Millimeter-Scale, Single-Crystal One-Third-Hydrogenated Graphene Successfully Constructed on Ru(0001) Scientists Construct Millimeter-Scale, Single-Crystal One-Third-Hydrogenated Graphene
Two-dimensional (2D) atomic crystal materials provide a broad platform for the research of physics at the 2D limit. Functionalization can effectively enhance the diversity of 2D materials, creating more materials with unique properties. Graphene and other 2D atomic crystals have attracted wide interests in the field of condensed mater physics and materials science owning to their novel electronic, optical and mechanical properties.
Due to its unique properties, researchers have been exploring the functionalization of graphene using various methods. Chemical modification, such as hydrogenation, is an essential technique to functionalize graphene. With hydrogen atoms chemisorbed in a uniformly-periodic manner, crystalline hydrogenated graphene are effectively new kinds of 2D materials, such as “graphane”, “graphone” and 2D CxHy. These graphene derivatives have been theoretically predicted to exhibit unique electronic properties beyond pristine graphene. However, seeking methods to fabricate large-scale periodically-hydrogenated graphene with a specific carbon/hydrogen ratio is still an open challenge.
Recently, Prof. Hong-Jun Gao's group from Institute of Physics, Chinese Academy of Sciences successfully constructed millimeter-scale single-crystal one-third-hydrogenated graphene on Ru(0001). They found that the as-fabricated hydrogenated graphene is highly ordered (Figure 1). As the ratio of hydrogen and carbon is 1:3, the periodically-hydrogenated graphene is named "one-third-hydrogenated graphene" (OTHG). Combining experimental measurements with theoretical calculations, it is demonstrated that, in the OTHG, hydrogen atoms are arranged in a √3×√3/R30° superstructure with respect to the graphene lattice and chemisorbed on both sides of the graphene plane (Figure 2).
Scanning tunneling microscope (STM) image shows that the sample exhibits a moiré pattern with a periodicity of ~25.4 ？ after cycles of hydrogen adsorption and subsequent annealing. Raman spectra indicate the formation of hydrogenated graphene with weak interaction with the substrate. Low energy electron diffraction (LEED) combined with STM images demonstrate that the single-crystalline OTGH sample has areas up to 16 mm2. In addition to the unique atomic structures, dI/dV spectra exhibit the typical V-shape dip instead of band gap around the Fermi energy. Density functional theory (DFT) calculations demonstrate that the freestanding OTHG has two tilted Dirac cones at the Fermi energy along one high-symmetry direction but a finite energy gap along other directions (Figure 3). The unique band structures of OTHG is originating from the selective hydrogen adsorption, suggesting strong anisotropic properties of this new 2D material.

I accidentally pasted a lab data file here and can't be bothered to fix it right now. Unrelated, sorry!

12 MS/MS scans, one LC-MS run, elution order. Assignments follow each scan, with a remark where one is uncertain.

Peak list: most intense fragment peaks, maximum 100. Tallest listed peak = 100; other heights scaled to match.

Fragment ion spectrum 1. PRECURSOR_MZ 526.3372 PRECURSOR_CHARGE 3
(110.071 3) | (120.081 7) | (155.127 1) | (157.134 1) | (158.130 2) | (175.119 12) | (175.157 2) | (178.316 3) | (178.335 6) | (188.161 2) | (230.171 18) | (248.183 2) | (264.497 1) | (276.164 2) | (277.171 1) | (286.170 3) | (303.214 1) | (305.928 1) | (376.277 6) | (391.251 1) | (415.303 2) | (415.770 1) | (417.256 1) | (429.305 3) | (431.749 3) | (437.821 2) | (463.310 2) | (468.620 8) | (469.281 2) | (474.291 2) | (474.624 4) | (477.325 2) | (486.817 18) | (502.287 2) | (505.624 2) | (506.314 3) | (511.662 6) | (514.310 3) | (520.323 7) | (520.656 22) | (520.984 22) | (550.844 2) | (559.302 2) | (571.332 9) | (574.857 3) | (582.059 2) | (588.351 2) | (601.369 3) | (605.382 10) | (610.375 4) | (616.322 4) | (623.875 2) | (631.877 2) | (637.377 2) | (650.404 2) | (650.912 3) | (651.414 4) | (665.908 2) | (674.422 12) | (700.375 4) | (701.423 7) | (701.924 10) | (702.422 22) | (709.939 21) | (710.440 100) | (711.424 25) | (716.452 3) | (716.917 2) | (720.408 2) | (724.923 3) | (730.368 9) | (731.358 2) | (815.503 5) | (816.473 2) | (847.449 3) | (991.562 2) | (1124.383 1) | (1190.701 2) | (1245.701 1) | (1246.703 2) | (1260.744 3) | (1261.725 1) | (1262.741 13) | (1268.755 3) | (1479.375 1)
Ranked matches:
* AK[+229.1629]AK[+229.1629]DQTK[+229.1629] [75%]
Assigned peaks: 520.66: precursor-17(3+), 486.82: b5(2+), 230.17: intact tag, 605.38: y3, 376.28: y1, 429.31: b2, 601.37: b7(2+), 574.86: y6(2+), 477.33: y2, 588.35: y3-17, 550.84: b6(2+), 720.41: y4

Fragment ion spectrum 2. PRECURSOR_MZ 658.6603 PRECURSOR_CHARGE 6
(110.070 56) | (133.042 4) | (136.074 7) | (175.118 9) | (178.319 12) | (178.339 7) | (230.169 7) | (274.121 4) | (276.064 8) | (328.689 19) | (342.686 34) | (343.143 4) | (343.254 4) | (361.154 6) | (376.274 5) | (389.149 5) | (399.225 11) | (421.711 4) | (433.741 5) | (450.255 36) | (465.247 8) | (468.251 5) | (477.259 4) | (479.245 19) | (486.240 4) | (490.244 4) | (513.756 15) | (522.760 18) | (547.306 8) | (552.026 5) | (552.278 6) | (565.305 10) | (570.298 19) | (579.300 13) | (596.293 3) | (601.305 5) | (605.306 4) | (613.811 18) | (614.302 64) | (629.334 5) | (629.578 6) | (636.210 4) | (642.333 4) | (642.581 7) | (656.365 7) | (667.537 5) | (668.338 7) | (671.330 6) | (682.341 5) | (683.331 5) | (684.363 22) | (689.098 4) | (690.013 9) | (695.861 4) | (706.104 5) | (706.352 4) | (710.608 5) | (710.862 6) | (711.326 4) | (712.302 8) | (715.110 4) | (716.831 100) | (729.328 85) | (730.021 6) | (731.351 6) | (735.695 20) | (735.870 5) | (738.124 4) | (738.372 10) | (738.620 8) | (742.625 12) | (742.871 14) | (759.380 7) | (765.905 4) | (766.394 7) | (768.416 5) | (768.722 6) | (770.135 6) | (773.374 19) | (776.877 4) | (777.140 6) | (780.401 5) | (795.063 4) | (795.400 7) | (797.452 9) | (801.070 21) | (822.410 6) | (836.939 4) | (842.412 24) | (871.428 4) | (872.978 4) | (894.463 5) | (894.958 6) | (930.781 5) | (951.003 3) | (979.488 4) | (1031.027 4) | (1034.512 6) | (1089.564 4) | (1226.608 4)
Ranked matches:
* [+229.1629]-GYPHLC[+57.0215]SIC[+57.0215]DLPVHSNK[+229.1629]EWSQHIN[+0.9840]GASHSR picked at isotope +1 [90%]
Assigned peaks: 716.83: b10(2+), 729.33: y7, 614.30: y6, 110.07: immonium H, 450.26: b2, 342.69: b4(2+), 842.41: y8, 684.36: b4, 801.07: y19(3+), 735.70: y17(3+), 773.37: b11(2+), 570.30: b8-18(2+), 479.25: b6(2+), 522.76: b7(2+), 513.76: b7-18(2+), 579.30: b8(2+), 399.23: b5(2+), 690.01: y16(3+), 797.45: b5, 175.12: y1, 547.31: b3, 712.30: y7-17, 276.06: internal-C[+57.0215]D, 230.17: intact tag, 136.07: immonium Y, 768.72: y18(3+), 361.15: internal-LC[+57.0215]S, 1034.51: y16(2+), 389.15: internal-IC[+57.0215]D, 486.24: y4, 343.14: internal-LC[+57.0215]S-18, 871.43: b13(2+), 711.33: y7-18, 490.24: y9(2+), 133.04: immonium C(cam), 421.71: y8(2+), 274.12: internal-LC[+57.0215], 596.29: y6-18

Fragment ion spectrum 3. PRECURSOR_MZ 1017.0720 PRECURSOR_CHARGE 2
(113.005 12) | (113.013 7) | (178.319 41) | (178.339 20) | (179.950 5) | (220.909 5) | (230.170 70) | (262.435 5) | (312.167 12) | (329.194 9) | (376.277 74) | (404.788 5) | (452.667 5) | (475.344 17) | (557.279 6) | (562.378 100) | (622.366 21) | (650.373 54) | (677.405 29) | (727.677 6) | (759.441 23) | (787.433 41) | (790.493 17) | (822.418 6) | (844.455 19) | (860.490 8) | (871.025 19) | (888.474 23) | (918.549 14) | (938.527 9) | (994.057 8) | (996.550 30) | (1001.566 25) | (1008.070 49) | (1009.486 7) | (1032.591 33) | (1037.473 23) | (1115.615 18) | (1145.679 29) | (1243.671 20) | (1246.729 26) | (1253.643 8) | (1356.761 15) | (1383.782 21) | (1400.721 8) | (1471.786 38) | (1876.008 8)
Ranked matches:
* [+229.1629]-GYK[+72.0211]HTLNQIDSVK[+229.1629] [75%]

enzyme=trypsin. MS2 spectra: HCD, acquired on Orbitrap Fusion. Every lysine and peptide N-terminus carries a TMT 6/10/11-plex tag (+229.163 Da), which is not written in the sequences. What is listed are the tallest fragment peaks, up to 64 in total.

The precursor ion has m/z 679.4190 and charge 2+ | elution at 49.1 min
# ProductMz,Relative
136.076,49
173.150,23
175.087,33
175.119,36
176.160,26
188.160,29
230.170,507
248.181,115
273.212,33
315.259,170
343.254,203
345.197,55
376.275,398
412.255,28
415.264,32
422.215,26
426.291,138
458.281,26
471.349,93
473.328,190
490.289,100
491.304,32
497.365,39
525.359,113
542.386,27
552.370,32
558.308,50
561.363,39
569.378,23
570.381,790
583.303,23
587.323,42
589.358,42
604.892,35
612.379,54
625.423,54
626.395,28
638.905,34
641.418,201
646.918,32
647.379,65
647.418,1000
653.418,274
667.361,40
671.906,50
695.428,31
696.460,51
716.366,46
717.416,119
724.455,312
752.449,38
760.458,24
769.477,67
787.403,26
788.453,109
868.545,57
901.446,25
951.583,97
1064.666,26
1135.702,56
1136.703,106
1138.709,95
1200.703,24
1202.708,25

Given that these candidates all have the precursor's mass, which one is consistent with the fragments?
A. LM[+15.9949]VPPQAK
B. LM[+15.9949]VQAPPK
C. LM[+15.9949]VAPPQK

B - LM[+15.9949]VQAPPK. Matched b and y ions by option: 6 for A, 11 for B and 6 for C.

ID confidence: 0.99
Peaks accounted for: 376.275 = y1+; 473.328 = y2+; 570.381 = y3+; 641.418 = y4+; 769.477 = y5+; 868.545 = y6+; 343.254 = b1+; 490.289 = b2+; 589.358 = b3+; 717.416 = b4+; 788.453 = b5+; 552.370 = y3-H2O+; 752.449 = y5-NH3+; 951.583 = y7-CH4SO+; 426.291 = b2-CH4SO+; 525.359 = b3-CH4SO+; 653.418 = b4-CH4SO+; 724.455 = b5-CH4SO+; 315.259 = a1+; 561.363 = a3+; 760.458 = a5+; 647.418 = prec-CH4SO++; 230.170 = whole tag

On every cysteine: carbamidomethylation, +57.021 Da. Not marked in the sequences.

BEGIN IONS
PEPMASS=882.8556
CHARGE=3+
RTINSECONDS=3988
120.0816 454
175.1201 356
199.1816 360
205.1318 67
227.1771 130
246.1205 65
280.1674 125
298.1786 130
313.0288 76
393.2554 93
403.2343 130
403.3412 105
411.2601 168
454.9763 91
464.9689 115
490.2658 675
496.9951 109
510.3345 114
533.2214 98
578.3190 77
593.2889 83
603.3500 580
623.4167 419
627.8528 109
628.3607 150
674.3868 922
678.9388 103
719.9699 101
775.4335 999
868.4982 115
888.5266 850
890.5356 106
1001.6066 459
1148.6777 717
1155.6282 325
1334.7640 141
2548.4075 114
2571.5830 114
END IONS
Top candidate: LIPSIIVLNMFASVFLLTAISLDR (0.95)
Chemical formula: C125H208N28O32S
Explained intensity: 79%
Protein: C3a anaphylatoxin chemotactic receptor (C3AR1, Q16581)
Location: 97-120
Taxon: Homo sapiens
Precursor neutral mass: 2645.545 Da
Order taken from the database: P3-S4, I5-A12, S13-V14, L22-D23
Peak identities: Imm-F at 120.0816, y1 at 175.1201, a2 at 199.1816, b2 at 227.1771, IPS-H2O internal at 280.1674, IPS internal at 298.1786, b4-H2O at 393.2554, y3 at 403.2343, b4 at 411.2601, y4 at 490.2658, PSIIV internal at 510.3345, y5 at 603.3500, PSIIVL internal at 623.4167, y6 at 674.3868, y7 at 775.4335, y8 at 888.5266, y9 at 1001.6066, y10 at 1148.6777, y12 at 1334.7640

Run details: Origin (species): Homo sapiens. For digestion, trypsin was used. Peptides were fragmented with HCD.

This study entitled “Fabrication of Millimeter-Scale, Single-Crystal One-Third-Hydrogenated Graphene with Anisotropic Electronic Properties” was published on Advanced Materials.
The work was mainly supported by the National Science Foundation, the Ministry of Science and Technology of China and Chinese Academy of Science
|Fig.1 Schematic, LEED patterns, Raman spectra and STM image of synthesis of periodically-hydrogenated graphene on Ru(0001). (Image by Institute of Physics)|
|Fig.2 Atomic configuration, high-resolution STM image and corresponding STM simulations of the OTHG on Ru(0001). (Image by Institute of Physics)|
|Fig.3 Scanning tunneling spectroscopy and calculated electronic structures of the OTHG. (Image by Institute of Physics)|
Institute of Physics
Millimeter-scale, single crystal, hydrogenated graphene, anisotropy
Large-scale, periodically-hydrogenated graphene is fabricated on Ru(0001) has been achieved. Scanning tunneling microscope experiments and density functional theory calculations show a√3×√3/R30°atomic configuration and , demonstrating the periodically-hydrogenated graphene a candidate for future applications requiring anisotropic properties.